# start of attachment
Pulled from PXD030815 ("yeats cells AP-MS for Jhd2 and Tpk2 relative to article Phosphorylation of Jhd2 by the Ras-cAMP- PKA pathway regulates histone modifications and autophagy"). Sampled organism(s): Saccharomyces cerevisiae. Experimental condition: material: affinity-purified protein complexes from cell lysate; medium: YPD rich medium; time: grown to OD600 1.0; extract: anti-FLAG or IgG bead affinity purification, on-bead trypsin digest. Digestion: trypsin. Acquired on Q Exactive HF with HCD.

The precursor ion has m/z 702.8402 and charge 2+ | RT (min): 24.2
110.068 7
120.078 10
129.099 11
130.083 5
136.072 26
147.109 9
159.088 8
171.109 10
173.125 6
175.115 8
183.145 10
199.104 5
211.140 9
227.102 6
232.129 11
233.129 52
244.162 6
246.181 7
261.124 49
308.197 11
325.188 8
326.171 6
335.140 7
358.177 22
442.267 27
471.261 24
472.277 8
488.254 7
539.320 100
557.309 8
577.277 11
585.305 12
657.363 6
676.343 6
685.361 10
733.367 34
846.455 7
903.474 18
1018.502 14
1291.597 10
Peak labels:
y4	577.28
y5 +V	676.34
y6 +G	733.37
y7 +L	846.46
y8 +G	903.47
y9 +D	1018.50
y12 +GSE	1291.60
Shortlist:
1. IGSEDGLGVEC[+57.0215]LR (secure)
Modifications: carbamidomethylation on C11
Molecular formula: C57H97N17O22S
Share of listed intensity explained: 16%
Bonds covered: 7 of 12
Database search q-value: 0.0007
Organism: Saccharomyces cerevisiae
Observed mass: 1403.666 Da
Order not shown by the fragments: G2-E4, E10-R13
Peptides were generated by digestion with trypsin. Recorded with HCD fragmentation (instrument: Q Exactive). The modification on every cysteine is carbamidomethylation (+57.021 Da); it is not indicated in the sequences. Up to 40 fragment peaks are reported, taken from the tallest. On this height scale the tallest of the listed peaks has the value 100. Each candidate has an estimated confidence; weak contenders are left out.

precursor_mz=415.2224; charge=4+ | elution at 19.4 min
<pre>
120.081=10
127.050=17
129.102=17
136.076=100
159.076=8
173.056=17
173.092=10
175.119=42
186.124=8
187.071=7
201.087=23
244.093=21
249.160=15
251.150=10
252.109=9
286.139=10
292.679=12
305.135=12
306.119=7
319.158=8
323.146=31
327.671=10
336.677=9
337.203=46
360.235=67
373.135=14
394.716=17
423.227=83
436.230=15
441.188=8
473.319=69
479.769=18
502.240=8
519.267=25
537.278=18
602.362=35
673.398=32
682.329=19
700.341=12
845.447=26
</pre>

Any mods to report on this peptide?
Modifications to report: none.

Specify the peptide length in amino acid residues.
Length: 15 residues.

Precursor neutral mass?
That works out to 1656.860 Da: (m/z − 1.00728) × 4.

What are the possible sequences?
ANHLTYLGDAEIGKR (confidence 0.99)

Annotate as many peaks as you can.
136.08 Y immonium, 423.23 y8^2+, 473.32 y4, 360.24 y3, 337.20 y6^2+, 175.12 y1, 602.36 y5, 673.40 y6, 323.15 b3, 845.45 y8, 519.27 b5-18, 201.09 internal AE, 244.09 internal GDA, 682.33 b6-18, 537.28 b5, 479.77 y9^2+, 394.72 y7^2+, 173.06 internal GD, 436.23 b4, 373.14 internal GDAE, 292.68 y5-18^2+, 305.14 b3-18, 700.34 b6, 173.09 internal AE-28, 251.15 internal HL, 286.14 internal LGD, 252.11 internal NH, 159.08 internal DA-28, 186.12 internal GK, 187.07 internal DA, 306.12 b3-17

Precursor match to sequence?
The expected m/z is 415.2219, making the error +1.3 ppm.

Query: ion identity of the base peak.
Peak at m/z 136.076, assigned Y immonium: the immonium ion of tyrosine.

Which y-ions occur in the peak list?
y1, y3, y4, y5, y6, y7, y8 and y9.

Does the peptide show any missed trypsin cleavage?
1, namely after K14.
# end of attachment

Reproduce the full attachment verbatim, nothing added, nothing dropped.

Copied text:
Pulled from PXD030815 ("yeats cells AP-MS for Jhd2 and Tpk2 relative to article Phosphorylation of Jhd2 by the Ras-cAMP- PKA pathway regulates histone modifications and autophagy"). Sampled organism(s): Saccharomyces cerevisiae. Experimental condition: material: affinity-purified protein complexes from cell lysate; medium: YPD rich medium; time: grown to OD600 1.0; extract: anti-FLAG or IgG bead affinity purification, on-bead trypsin digest. Digestion: trypsin. Acquired on Q Exactive HF with HCD.

The precursor ion has m/z 702.8402 and charge 2+ | RT (min): 24.2
110.068 7
120.078 10
129.099 11
130.083 5
136.072 26
147.109 9
159.088 8
171.109 10
173.125 6
175.115 8
183.145 10
199.104 5
211.140 9
227.102 6
232.129 11
233.129 52
244.162 6
246.181 7
261.124 49
308.197 11
325.188 8
326.171 6
335.140 7
358.177 22
442.267 27
471.261 24
472.277 8
488.254 7
539.320 100
557.309 8
577.277 11
585.305 12
657.363 6
676.343 6
685.361 10
733.367 34
846.455 7
903.474 18
1018.502 14
1291.597 10
Peak labels:
y4	577.28
y5 +V	676.34
y6 +G	733.37
y7 +L	846.46
y8 +G	903.47
y9 +D	1018.50
y12 +GSE	1291.60
Shortlist:
1. IGSEDGLGVEC[+57.0215]LR (secure)
Modifications: carbamidomethylation on C11
Molecular formula: C57H97N17O22S
Share of listed intensity explained: 16%
Bonds covered: 7 of 12
Database search q-value: 0.0007
Organism: Saccharomyces cerevisiae
Observed mass: 1403.666 Da
Order not shown by the fragments: G2-E4, E10-R13
Peptides were generated by digestion with trypsin. Recorded with HCD fragmentation (instrument: Q Exactive). The modification on every cysteine is carbamidomethylation (+57.021 Da); it is not indicated in the sequences. Up to 40 fragment peaks are reported, taken from the tallest. On this height scale the tallest of the listed peaks has the value 100. Each candidate has an estimated confidence; weak contenders are left out.

precursor_mz=415.2224; charge=4+ | elution at 19.4 min
<pre>
120.081=10
127.050=17
129.102=17
136.076=100
159.076=8
173.056=17
173.092=10
175.119=42
186.124=8
187.071=7
201.087=23
244.093=21
249.160=15
251.150=10
252.109=9
286.139=10
292.679=12
305.135=12
306.119=7
319.158=8
323.146=31
327.671=10
336.677=9
337.203=46
360.235=67
373.135=14
394.716=17
423.227=83
436.230=15
441.188=8
473.319=69
479.769=18
502.240=8
519.267=25
537.278=18
602.362=35
673.398=32
682.329=19
700.341=12
845.447=26
</pre>

Any mods to report on this peptide?
Modifications to report: none.

Specify the peptide length in amino acid residues.
Length: 15 residues.

Precursor neutral mass?
That works out to 1656.860 Da: (m/z − 1.00728) × 4.

What are the possible sequences?
ANHLTYLGDAEIGKR (confidence 0.99)

Annotate as many peaks as you can.
136.08 Y immonium, 423.23 y8^2+, 473.32 y4, 360.24 y3, 337.20 y6^2+, 175.12 y1, 602.36 y5, 673.40 y6, 323.15 b3, 845.45 y8, 519.27 b5-18, 201.09 internal AE, 244.09 internal GDA, 682.33 b6-18, 537.28 b5, 479.77 y9^2+, 394.72 y7^2+, 173.06 internal GD, 436.23 b4, 373.14 internal GDAE, 292.68 y5-18^2+, 305.14 b3-18, 700.34 b6, 173.09 internal AE-28, 251.15 internal HL, 286.14 internal LGD, 252.11 internal NH, 159.08 internal DA-28, 186.12 internal GK, 187.07 internal DA, 306.12 b3-17

Precursor match to sequence?
The expected m/z is 415.2219, making the error +1.3 ppm.

Query: ion identity of the base peak.
Peak at m/z 136.076, assigned Y immonium: the immonium ion of tyrosine.

Which y-ions occur in the peak list?
y1, y3, y4, y5, y6, y7, y8 and y9.

Does the peptide show any missed trypsin cleavage?
1, namely after K14.